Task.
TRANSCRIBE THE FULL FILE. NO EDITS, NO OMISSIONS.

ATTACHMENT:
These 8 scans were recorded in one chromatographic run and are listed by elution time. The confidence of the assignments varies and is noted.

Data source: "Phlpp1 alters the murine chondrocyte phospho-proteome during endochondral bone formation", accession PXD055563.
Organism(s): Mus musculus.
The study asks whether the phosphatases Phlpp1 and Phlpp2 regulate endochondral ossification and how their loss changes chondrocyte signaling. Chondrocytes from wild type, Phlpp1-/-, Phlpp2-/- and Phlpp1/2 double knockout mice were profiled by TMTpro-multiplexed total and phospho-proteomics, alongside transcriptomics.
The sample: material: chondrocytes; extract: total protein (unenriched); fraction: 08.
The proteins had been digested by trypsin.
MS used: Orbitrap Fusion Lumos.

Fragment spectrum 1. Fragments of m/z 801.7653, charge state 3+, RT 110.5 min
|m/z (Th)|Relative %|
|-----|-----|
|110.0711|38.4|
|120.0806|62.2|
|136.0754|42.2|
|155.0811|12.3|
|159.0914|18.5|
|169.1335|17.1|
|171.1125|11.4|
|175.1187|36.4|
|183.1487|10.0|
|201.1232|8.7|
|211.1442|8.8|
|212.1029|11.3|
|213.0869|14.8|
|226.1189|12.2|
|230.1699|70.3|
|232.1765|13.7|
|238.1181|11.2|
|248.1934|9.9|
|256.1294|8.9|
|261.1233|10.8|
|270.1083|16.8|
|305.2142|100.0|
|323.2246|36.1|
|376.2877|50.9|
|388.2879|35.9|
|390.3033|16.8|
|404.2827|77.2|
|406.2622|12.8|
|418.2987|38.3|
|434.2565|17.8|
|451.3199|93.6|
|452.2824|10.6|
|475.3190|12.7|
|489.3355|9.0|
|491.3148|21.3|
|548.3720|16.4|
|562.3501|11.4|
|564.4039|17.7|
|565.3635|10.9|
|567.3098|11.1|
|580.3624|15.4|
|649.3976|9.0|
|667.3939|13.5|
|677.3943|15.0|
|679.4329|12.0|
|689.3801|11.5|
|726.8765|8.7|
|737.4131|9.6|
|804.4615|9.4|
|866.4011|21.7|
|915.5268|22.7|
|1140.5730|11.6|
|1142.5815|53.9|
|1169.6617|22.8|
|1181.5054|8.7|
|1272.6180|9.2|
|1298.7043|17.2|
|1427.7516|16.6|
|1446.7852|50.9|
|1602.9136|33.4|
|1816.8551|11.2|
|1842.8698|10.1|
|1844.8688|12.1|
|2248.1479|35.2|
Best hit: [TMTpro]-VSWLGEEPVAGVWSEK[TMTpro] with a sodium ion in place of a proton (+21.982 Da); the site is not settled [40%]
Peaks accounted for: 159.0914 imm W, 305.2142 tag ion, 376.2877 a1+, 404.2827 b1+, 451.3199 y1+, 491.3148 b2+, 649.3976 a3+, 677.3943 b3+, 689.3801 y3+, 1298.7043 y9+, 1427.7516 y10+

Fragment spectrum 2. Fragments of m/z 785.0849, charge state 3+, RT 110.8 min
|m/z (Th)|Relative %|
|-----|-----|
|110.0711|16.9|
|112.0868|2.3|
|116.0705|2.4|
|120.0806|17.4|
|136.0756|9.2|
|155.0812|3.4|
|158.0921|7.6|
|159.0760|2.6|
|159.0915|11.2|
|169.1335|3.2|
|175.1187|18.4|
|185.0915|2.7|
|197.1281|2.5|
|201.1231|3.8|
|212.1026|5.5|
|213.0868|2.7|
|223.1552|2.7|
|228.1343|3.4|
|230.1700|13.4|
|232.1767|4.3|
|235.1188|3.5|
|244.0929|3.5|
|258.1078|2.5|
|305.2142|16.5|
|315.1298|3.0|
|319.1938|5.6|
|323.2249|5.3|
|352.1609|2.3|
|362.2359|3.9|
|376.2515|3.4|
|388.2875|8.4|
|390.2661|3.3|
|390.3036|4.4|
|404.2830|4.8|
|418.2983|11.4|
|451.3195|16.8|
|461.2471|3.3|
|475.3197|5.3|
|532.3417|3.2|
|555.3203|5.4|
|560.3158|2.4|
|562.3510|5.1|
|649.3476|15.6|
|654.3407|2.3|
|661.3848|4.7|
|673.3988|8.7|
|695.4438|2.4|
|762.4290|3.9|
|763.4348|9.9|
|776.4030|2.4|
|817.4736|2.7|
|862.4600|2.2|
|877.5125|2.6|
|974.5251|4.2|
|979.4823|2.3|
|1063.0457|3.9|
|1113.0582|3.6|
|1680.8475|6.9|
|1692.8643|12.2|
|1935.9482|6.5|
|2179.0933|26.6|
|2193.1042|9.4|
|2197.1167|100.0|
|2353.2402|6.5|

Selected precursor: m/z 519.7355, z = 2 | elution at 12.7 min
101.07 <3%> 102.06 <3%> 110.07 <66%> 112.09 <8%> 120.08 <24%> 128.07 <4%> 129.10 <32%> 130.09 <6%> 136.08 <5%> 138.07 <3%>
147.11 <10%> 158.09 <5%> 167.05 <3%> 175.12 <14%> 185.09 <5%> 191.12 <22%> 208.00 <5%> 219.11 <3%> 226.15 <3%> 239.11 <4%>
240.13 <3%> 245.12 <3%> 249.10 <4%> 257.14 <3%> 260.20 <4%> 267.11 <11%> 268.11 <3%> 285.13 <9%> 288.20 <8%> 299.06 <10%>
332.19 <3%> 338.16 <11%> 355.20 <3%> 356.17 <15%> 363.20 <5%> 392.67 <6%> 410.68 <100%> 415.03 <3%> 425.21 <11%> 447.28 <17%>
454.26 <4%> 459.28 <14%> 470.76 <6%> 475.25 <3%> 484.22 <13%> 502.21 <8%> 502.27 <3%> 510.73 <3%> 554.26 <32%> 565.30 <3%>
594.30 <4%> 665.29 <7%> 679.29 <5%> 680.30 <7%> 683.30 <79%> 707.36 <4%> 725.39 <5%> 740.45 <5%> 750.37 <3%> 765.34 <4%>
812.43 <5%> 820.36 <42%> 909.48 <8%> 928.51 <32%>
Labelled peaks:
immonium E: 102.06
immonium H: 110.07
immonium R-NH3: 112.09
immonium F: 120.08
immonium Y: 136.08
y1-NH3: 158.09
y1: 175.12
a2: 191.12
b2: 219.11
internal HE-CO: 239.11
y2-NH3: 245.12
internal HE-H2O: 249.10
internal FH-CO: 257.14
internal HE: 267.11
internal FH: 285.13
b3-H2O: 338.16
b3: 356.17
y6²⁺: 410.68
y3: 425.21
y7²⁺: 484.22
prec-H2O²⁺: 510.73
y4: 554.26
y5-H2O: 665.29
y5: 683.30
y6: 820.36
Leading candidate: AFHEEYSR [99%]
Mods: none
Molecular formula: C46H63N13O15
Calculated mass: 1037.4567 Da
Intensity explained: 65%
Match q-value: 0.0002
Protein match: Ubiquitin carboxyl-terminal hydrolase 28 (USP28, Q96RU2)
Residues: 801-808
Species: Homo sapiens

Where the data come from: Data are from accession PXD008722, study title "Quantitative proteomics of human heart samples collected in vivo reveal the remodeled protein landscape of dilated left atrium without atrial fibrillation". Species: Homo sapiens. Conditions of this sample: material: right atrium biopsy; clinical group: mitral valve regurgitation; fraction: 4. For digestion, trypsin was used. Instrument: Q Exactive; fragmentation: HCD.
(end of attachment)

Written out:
These 8 scans were recorded in one chromatographic run and are listed by elution time. The confidence of the assignments varies and is noted.

Data source: "Phlpp1 alters the murine chondrocyte phospho-proteome during endochondral bone formation", accession PXD055563.
Organism(s): Mus musculus.
The study asks whether the phosphatases Phlpp1 and Phlpp2 regulate endochondral ossification and how their loss changes chondrocyte signaling. Chondrocytes from wild type, Phlpp1-/-, Phlpp2-/- and Phlpp1/2 double knockout mice were profiled by TMTpro-multiplexed total and phospho-proteomics, alongside transcriptomics.
The sample: material: chondrocytes; extract: total protein (unenriched); fraction: 08.
The proteins had been digested by trypsin.
MS used: Orbitrap Fusion Lumos.

Fragment spectrum 1. Fragments of m/z 801.7653, charge state 3+, RT 110.5 min
|m/z (Th)|Relative %|
|-----|-----|
|110.0711|38.4|
|120.0806|62.2|
|136.0754|42.2|
|155.0811|12.3|
|159.0914|18.5|
|169.1335|17.1|
|171.1125|11.4|
|175.1187|36.4|
|183.1487|10.0|
|201.1232|8.7|
|211.1442|8.8|
|212.1029|11.3|
|213.0869|14.8|
|226.1189|12.2|
|230.1699|70.3|
|232.1765|13.7|
|238.1181|11.2|
|248.1934|9.9|
|256.1294|8.9|
|261.1233|10.8|
|270.1083|16.8|
|305.2142|100.0|
|323.2246|36.1|
|376.2877|50.9|
|388.2879|35.9|
|390.3033|16.8|
|404.2827|77.2|
|406.2622|12.8|
|418.2987|38.3|
|434.2565|17.8|
|451.3199|93.6|
|452.2824|10.6|
|475.3190|12.7|
|489.3355|9.0|
|491.3148|21.3|
|548.3720|16.4|
|562.3501|11.4|
|564.4039|17.7|
|565.3635|10.9|
|567.3098|11.1|
|580.3624|15.4|
|649.3976|9.0|
|667.3939|13.5|
|677.3943|15.0|
|679.4329|12.0|
|689.3801|11.5|
|726.8765|8.7|
|737.4131|9.6|
|804.4615|9.4|
|866.4011|21.7|
|915.5268|22.7|
|1140.5730|11.6|
|1142.5815|53.9|
|1169.6617|22.8|
|1181.5054|8.7|
|1272.6180|9.2|
|1298.7043|17.2|
|1427.7516|16.6|
|1446.7852|50.9|
|1602.9136|33.4|
|1816.8551|11.2|
|1842.8698|10.1|
|1844.8688|12.1|
|2248.1479|35.2|
Best hit: [TMTpro]-VSWLGEEPVAGVWSEK[TMTpro] with a sodium ion in place of a proton (+21.982 Da); the site is not settled [40%]
Peaks accounted for: 159.0914 imm W, 305.2142 tag ion, 376.2877 a1+, 404.2827 b1+, 451.3199 y1+, 491.3148 b2+, 649.3976 a3+, 677.3943 b3+, 689.3801 y3+, 1298.7043 y9+, 1427.7516 y10+

Fragment spectrum 2. Fragments of m/z 785.0849, charge state 3+, RT 110.8 min
|m/z (Th)|Relative %|
|-----|-----|
|110.0711|16.9|
|112.0868|2.3|
|116.0705|2.4|
|120.0806|17.4|
|136.0756|9.2|
|155.0812|3.4|
|158.0921|7.6|
|159.0760|2.6|
|159.0915|11.2|
|169.1335|3.2|
|175.1187|18.4|
|185.0915|2.7|
|197.1281|2.5|
|201.1231|3.8|
|212.1026|5.5|
|213.0868|2.7|
|223.1552|2.7|
|228.1343|3.4|
|230.1700|13.4|
|232.1767|4.3|
|235.1188|3.5|
|244.0929|3.5|
|258.1078|2.5|
|305.2142|16.5|
|315.1298|3.0|
|319.1938|5.6|
|323.2249|5.3|
|352.1609|2.3|
|362.2359|3.9|
|376.2515|3.4|
|388.2875|8.4|
|390.2661|3.3|
|390.3036|4.4|
|404.2830|4.8|
|418.2983|11.4|
|451.3195|16.8|
|461.2471|3.3|
|475.3197|5.3|
|532.3417|3.2|
|555.3203|5.4|
|560.3158|2.4|
|562.3510|5.1|
|649.3476|15.6|
|654.3407|2.3|
|661.3848|4.7|
|673.3988|8.7|
|695.4438|2.4|
|762.4290|3.9|
|763.4348|9.9|
|776.4030|2.4|
|817.4736|2.7|
|862.4600|2.2|
|877.5125|2.6|
|974.5251|4.2|
|979.4823|2.3|
|1063.0457|3.9|
|1113.0582|3.6|
|1680.8475|6.9|
|1692.8643|12.2|
|1935.9482|6.5|
|2179.0933|26.6|
|2193.1042|9.4|
|2197.1167|100.0|
|2353.2402|6.5|

Selected precursor: m/z 519.7355, z = 2 | elution at 12.7 min
101.07 <3%> 102.06 <3%> 110.07 <66%> 112.09 <8%> 120.08 <24%> 128.07 <4%> 129.10 <32%> 130.09 <6%> 136.08 <5%> 138.07 <3%>
147.11 <10%> 158.09 <5%> 167.05 <3%> 175.12 <14%> 185.09 <5%> 191.12 <22%> 208.00 <5%> 219.11 <3%> 226.15 <3%> 239.11 <4%>
240.13 <3%> 245.12 <3%> 249.10 <4%> 257.14 <3%> 260.20 <4%> 267.11 <11%> 268.11 <3%> 285.13 <9%> 288.20 <8%> 299.06 <10%>
332.19 <3%> 338.16 <11%> 355.20 <3%> 356.17 <15%> 363.20 <5%> 392.67 <6%> 410.68 <100%> 415.03 <3%> 425.21 <11%> 447.28 <17%>
454.26 <4%> 459.28 <14%> 470.76 <6%> 475.25 <3%> 484.22 <13%> 502.21 <8%> 502.27 <3%> 510.73 <3%> 554.26 <32%> 565.30 <3%>
594.30 <4%> 665.29 <7%> 679.29 <5%> 680.30 <7%> 683.30 <79%> 707.36 <4%> 725.39 <5%> 740.45 <5%> 750.37 <3%> 765.34 <4%>
812.43 <5%> 820.36 <42%> 909.48 <8%> 928.51 <32%>
Labelled peaks:
immonium E: 102.06
immonium H: 110.07
immonium R-NH3: 112.09
immonium F: 120.08
immonium Y: 136.08
y1-NH3: 158.09
y1: 175.12
a2: 191.12
b2: 219.11
internal HE-CO: 239.11
y2-NH3: 245.12
internal HE-H2O: 249.10
internal FH-CO: 257.14
internal HE: 267.11
internal FH: 285.13
b3-H2O: 338.16
b3: 356.17
y6²⁺: 410.68
y3: 425.21
y7²⁺: 484.22
prec-H2O²⁺: 510.73
y4: 554.26
y5-H2O: 665.29
y5: 683.30
y6: 820.36
Leading candidate: AFHEEYSR [99%]
Mods: none
Molecular formula: C46H63N13O15
Calculated mass: 1037.4567 Da
Intensity explained: 65%
Match q-value: 0.0002
Protein match: Ubiquitin carboxyl-terminal hydrolase 28 (USP28, Q96RU2)
Residues: 801-808
Species: Homo sapiens

Where the data come from: Data are from accession PXD008722, study title "Quantitative proteomics of human heart samples collected in vivo reveal the remodeled protein landscape of dilated left atrium without atrial fibrillation". Species: Homo sapiens. Conditions of this sample: material: right atrium biopsy; clinical group: mitral valve regurgitation; fraction: 4. For digestion, trypsin was used. Instrument: Q Exactive; fragmentation: HCD.